The timing was suspect just a few months after Bush had been reelected in a campaign managed by his vindictive political consultant Karl Rove, who had been the subject of my first book. I felt confident this was retribution for the National Guard story but there was no proof. Lawyers I consulted said suing the government was hopeless because the documents needed to find fact during the discovery process were protected by the courts under the pretense of national security. Rove, though, could have had me placed on the list with a single phone call.

The loss of my travel convenience is hardly a major issue but there is something more than troubling about being politically punished by my government one generation after my father and Bradford Freeman had put their lives at risk to stop an authoritarian who began his dominance with similar tactics. We are living now through a cascade of rights erosion. Women have lost reproductive choices and are even being threatened with criminal prosecutions for having life-saving abortions. Employers face indictments and fines in many cases for subsidizing out of state trips for employee abortion procedures.

Letter from the Texas Freedom Caucus, Threatening a Dallas Law Firm

Books that conservatives disagree with are being banned from school and public libraries and teaching the history of racial oppression is being outlawed in various states and political jurisdictions. U.S. Supreme Court rulings have allowed our electoral system to be dominated by corporate money while also facilitating the proliferation of automatic weapons that increase the frequency of mass murders. A recent decision has taken away regulatory authority from the EPA and climate change will soon worsen in this country and abroad as a consequence. Human rights are being systematically violated as state actors and conservative interests militarize the U.S.-Mexican border.

Voting rights are being attacked and regulations introduced to diminish participation and increase the power and odds of minority rule. A president who conspired to overthrow the government and toss out a duly elected successor continues to walk free and enjoys the support of tens of millions of his fellow Republicans. A Republican congressman on the January 6th Committee investigating the insurrection reveals recorded messages threatening his life and his family by callers indicating they know where he lives.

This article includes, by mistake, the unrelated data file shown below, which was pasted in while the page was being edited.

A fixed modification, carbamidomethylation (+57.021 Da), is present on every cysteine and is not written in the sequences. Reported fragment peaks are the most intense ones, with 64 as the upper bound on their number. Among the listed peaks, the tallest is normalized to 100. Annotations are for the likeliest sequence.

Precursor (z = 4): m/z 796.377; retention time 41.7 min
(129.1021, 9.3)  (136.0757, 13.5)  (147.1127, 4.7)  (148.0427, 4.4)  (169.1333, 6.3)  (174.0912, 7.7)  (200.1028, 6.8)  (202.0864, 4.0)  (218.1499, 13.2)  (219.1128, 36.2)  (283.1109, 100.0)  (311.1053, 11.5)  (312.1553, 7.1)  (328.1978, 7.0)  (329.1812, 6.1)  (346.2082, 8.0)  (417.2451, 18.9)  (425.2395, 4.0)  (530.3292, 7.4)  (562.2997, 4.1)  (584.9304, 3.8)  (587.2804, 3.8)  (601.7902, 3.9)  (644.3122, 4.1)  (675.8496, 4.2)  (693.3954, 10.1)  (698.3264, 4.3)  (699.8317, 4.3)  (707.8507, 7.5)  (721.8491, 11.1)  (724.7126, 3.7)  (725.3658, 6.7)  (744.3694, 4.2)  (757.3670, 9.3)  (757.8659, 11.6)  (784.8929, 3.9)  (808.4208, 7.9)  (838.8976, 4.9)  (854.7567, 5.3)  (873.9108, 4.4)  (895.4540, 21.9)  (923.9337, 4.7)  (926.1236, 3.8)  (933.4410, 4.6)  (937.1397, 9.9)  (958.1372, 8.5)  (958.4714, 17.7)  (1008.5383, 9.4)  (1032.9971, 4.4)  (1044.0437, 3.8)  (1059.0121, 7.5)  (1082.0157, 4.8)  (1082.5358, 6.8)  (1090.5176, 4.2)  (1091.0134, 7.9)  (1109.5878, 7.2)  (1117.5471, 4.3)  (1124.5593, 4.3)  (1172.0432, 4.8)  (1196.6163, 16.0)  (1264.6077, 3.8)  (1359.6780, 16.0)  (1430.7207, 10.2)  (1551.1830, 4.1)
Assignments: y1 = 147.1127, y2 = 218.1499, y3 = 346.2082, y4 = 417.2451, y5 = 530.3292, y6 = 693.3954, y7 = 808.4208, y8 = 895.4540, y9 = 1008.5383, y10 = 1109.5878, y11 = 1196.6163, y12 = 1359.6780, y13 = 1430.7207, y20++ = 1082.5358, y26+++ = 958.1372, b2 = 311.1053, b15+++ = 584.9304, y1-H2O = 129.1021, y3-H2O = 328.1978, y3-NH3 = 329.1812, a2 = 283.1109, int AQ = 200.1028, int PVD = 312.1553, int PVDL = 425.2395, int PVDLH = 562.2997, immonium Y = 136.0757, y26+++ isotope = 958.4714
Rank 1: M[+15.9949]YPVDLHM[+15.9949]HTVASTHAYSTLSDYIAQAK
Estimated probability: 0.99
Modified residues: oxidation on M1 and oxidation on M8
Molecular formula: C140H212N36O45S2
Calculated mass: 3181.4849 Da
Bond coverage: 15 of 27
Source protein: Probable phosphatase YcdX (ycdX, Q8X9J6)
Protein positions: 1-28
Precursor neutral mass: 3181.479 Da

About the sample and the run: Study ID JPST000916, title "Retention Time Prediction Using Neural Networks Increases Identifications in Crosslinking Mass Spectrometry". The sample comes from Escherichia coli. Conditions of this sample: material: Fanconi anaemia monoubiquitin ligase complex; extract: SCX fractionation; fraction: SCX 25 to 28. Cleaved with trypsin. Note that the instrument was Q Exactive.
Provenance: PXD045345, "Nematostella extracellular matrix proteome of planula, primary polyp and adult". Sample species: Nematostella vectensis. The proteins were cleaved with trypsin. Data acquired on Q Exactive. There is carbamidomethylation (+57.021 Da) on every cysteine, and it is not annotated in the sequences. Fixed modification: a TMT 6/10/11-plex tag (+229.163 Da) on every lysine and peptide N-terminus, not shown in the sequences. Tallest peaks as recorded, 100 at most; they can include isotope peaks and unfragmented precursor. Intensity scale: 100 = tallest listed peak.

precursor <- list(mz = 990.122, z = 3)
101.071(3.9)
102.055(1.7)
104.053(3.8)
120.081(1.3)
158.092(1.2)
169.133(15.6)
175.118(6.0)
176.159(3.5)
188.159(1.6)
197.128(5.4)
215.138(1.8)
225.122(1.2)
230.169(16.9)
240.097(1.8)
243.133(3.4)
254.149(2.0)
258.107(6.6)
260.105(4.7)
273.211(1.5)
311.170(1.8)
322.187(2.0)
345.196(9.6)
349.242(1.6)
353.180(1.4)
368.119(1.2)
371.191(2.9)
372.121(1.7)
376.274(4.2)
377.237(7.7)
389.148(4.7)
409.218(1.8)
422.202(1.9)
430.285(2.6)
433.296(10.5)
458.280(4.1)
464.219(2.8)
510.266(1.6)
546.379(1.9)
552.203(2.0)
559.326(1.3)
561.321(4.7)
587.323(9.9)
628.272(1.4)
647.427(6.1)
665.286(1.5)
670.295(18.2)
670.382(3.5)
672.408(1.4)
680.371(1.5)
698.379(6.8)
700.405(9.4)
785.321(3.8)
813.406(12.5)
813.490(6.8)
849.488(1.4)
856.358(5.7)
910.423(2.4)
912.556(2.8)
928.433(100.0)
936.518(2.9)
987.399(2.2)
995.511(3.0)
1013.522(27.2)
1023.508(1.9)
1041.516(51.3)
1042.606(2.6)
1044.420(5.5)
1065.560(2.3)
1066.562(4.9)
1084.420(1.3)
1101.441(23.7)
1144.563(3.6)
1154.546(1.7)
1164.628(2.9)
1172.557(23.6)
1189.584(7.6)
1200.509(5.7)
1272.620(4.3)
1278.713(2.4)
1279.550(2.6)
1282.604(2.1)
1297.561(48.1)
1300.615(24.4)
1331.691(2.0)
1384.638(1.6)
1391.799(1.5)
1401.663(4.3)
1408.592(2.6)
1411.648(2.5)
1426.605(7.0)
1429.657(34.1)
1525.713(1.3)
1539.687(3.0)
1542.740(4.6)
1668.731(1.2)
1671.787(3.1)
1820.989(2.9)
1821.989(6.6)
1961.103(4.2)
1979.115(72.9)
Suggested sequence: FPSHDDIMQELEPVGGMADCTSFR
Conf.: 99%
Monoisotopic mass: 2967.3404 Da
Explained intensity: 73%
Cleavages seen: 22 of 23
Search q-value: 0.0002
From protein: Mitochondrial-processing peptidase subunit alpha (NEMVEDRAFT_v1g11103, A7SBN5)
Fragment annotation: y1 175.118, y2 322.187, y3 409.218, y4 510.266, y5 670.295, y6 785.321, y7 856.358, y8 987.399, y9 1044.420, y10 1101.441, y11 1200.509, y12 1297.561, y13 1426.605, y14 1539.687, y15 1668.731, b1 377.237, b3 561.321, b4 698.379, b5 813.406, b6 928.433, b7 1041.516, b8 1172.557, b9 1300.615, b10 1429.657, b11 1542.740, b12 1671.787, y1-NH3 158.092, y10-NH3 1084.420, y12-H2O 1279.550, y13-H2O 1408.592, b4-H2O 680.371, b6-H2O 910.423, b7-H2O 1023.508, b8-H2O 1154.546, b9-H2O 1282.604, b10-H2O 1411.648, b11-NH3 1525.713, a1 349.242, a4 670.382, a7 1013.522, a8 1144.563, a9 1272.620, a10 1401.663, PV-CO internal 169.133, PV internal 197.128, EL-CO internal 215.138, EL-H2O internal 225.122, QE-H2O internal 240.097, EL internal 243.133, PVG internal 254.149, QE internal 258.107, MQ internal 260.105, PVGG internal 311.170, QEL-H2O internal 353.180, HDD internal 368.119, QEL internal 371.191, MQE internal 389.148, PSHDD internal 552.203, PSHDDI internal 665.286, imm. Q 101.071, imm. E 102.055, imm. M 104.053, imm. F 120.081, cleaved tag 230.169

What would those two Mississippi boys, who put their lives on the line, think of what we’ve done with the America they defended from anarchy?

It’s hard to know or understand what our fellow citizens want any more. Is it a benevolent dictator? Are we willing to surrender rights if an authoritarian keeps us employed and makes it possible to carry out our commodious daily activities without having to worry about politics? The security of being able to make mortgage and car payments surely is not enough to induce us to pass off our obligations to be involved and vigilant to preserve our democracy.

My belief is that we want leaders who are unafraid of the hard right ideology that is ruining America. We seek people who will call out the insidious designers of our doom and who empowered fools like the recent president. We want candidates who will demand easier access to voting, a higher minimum wage, a return of women’s reproductive rights, affordable and accessible health care, a ban on automatic weapons, an end to crushing student debt, regulations to clean our air and water, prohibitions on corporations buying politicians, a tax code that requires the wealthy and businesses to pay a fair share, immigration policies that are humane and fair, and a high court that respects existing law and doesn’t try to supersede the authority of congress.

I believe that is the America Privates First Class Freeman and Moore were fighting for. And we should too.

James Moore is a New York Times bestselling author, political analyst, and business communications consultant who has been writing and reporting on Texas politics since 1975. He writes frequently for CNN and other national media outlets and can be reached a jim@bigbendstrategies.com.